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On the night of September 10, 2001, I couldn’t sleep. My husband and I had been agonizing over the idea of selling the house we love, but had listed because it was just too big. And a buyer had surfaced.

We were tormented, sniping at one another as this real estate issue became our universe. I got up first the next morning, ambled down to the kitchen, dazed and sleepless, and ultimately turned on the kitchen TV.

I was alone, and so out of it that I thought the images I was seeing were a preview for some disaster movie. It took a little time for me to understand what I was seeing was reality. I remember rushing upstairs with one thought in mind: I had to find my husband to verify that the World Trade Center had been attacked.

In an instant, selling our house receded to some out-of-the-way brain cells, and we realized three people in our immediate family were in New York City – our daughter Amy and son-in-law David, who were newlyweds, and our son-in-law Michael, whose office was directly across from the World Trade Center in another skyscraper.

Can it really be 15 years since that morning when, like so many other frantic Americans, we lost our national innocence on a day when the sky was that rare pure blue it seldom is, and the sun was especially radiant.

In our household, the phone was our total focus. We begged God to let it ring back as we sought to reach the three New Yorkers – and everyone else we loved.

Why the phone? Because in 2001, all progress aside, it was still our connector. And it was silent for what seemed like hours. Time, in a crisis, is a senseless, amorphous thing. It is “out of joint,” as Shakespeare once observed. It certainly was for us on 9/11.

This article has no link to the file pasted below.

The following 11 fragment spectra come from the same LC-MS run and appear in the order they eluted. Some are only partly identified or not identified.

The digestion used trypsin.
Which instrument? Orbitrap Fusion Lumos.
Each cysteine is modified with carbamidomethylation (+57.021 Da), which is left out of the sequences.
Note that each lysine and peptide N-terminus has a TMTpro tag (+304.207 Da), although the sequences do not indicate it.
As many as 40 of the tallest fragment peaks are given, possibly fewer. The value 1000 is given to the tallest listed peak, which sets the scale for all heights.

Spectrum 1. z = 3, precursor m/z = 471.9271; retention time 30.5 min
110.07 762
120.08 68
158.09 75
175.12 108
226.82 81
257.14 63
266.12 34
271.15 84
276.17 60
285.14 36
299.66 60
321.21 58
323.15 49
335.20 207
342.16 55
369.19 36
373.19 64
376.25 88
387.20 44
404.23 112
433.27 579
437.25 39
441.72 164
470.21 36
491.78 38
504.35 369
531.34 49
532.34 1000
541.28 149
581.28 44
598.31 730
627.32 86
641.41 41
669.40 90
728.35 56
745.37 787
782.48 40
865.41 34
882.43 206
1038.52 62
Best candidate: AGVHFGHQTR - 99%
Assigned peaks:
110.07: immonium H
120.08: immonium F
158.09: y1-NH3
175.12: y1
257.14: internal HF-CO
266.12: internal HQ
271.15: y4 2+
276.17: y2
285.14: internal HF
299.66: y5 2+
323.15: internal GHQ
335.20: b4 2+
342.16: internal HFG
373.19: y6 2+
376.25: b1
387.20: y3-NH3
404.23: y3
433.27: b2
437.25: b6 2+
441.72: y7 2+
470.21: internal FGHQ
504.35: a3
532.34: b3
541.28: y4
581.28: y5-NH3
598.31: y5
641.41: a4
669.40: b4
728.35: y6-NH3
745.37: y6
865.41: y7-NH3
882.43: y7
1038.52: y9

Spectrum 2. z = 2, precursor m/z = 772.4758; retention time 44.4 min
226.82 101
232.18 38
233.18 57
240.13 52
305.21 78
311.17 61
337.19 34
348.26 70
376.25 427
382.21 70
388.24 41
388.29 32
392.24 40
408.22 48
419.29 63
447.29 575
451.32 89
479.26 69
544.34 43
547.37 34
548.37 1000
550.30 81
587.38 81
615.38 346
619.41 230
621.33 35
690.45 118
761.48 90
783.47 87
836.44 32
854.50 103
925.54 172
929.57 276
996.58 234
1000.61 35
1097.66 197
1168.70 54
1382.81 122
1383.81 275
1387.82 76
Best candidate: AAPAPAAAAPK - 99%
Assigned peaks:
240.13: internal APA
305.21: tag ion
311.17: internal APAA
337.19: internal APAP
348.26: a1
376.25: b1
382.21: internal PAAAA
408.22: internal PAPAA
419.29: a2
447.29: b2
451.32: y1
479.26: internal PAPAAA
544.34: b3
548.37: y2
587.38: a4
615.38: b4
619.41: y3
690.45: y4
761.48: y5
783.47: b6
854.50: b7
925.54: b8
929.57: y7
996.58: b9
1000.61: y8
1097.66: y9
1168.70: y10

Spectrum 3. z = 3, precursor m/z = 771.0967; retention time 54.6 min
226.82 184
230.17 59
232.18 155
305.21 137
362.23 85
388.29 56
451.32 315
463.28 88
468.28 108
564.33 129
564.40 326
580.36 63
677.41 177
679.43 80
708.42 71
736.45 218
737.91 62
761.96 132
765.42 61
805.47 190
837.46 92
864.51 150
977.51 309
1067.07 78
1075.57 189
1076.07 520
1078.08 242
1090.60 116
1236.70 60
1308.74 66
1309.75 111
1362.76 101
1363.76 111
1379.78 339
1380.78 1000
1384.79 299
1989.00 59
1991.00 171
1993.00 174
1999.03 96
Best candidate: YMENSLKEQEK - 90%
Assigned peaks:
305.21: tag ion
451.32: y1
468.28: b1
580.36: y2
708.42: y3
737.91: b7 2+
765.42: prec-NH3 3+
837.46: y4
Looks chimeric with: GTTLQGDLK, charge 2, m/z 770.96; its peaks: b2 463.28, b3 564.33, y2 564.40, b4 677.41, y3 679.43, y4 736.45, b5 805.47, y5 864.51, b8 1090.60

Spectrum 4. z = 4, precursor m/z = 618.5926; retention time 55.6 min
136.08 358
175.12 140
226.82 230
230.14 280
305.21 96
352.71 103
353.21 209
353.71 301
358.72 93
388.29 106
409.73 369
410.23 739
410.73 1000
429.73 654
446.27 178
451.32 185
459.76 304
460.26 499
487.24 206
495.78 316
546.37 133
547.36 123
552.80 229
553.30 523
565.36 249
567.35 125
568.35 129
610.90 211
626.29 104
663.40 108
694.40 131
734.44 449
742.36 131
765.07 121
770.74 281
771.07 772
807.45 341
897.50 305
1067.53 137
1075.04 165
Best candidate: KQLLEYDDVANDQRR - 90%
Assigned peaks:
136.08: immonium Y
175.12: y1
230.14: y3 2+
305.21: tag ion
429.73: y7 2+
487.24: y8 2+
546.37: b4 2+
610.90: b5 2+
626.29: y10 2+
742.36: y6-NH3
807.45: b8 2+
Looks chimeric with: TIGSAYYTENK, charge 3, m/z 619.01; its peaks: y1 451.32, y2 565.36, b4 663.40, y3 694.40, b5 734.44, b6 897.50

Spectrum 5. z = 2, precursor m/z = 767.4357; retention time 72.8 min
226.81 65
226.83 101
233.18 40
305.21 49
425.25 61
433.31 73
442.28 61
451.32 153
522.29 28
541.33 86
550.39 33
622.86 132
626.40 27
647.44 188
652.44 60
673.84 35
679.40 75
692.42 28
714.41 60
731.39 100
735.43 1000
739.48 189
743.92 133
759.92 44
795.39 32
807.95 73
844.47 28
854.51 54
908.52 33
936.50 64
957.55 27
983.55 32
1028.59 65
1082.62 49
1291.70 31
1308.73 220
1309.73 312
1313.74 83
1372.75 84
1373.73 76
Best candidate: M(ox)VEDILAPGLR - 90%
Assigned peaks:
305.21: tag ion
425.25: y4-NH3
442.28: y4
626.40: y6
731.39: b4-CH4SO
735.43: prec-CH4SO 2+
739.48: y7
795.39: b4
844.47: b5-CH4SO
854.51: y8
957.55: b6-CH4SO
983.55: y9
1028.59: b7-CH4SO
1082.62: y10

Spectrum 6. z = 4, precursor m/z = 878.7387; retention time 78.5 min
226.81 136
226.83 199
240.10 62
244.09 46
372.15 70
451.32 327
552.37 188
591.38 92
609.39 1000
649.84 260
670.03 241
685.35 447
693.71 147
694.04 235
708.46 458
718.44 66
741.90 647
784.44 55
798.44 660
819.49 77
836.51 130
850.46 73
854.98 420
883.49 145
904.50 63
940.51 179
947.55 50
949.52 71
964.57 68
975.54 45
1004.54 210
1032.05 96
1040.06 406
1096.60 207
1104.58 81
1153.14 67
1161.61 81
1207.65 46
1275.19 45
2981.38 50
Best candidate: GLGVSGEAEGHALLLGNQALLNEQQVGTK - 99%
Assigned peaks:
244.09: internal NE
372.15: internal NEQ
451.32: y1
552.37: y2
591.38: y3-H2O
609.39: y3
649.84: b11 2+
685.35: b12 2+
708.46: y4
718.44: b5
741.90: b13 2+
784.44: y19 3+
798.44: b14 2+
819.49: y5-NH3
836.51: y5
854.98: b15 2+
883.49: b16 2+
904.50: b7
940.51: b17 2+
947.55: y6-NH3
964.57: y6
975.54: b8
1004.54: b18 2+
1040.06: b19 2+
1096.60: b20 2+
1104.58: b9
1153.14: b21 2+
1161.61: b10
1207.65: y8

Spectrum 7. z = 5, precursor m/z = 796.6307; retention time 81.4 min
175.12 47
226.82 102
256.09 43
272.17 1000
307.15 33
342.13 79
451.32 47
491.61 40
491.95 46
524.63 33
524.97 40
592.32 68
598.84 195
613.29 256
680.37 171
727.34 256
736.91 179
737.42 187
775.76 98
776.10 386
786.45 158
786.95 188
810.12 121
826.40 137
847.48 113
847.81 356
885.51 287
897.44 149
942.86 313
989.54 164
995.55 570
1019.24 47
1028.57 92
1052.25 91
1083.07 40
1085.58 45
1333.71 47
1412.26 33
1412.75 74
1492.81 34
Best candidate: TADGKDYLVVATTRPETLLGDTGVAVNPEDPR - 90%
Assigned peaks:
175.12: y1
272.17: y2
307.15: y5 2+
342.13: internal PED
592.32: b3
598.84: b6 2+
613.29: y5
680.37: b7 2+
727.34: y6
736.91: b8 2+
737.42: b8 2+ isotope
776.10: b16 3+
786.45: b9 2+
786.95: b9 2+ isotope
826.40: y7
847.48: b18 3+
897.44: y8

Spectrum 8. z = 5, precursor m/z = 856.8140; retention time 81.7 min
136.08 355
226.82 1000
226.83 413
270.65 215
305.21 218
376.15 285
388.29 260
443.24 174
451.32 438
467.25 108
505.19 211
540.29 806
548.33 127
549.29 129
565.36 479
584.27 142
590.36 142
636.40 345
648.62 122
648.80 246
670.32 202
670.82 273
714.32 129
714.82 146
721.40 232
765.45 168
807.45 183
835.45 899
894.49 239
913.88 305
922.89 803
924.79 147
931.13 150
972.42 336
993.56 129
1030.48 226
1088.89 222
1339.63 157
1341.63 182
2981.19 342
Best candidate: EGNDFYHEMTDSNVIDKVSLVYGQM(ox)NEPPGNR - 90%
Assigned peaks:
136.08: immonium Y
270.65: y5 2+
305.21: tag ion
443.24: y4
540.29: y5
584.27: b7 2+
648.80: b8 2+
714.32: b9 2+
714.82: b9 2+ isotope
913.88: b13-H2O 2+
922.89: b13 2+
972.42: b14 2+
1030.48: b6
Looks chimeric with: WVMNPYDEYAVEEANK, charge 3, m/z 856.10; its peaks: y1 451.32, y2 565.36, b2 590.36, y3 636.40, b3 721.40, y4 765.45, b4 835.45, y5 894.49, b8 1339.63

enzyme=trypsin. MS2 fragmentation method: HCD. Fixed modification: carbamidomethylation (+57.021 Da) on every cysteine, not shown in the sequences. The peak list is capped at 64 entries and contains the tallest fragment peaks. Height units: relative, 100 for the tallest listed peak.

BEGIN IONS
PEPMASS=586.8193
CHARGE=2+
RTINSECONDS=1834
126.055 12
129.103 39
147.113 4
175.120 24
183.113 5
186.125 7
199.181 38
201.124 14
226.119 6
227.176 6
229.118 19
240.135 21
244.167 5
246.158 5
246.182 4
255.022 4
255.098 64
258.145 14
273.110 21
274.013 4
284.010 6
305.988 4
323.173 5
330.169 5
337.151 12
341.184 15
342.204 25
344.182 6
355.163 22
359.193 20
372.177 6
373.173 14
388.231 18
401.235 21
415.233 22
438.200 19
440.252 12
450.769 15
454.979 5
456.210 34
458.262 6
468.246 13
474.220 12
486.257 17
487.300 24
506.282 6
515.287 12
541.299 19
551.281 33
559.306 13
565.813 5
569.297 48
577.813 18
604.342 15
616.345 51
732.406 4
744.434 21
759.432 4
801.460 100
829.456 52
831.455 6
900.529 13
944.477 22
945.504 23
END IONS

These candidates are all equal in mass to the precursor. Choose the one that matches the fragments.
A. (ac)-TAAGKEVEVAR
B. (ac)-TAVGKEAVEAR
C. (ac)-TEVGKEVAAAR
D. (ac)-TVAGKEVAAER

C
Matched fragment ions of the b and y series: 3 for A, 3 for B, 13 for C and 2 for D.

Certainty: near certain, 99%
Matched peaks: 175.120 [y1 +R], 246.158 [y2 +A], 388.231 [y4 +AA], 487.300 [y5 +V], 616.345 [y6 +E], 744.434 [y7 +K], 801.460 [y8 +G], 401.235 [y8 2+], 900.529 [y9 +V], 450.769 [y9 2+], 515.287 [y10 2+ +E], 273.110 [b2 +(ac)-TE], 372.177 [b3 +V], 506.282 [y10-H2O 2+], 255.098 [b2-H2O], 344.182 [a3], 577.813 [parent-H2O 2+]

And finally, two of the voices we needed to hear… David and Amy, just three months into marriage and wrapped in hope and joy, located one another and then reached us. There were tears and the kind of laughter that is actually hysteria of a bizarre kind.

But Michael. Where was Michael?

There is no way to describe that morning when Michael was among the missing for us. I do remember closing the den door and calling out his name as I sobbed and prayed.

And then, at last, there was the familiar voice on the phone of this man we had known as a boy, who had swept Nancy off her feet on their first week of college. Safe on a ferry out of the financial district and into New Jersey. I replay that golden September morning in dreams, hearing Michael’s shaky voice before the dream lets me know that yes, he is safe, he is still with us.

I know – I know – every family has its story. And ours had a miraculously happy ending. But let me hasten to add that “happy ending” is a relative term. Since that September morning, we are markedly different people living in an unalterably altered country and world.

Nothing will ever be the same. Not when some of us still awaken each day wondering what the morning news will bring, how close to home it will hit and how there are now immutable markers in our country’s psyche: pre and post 9/11.

Fifteen years. All those days and weeks and months. All those prayers of gratitude, all those profound fears, all those tears for what was and will never be again.

This year, September 11 falls on a Sunday. And while it may seem foolish, I’m making it known I want to spend that day with my loved ones. I want to hold every one of them close. And while it’s not officially Thanksgiving, I will remind them it’s the right time to give thanks.

September 2016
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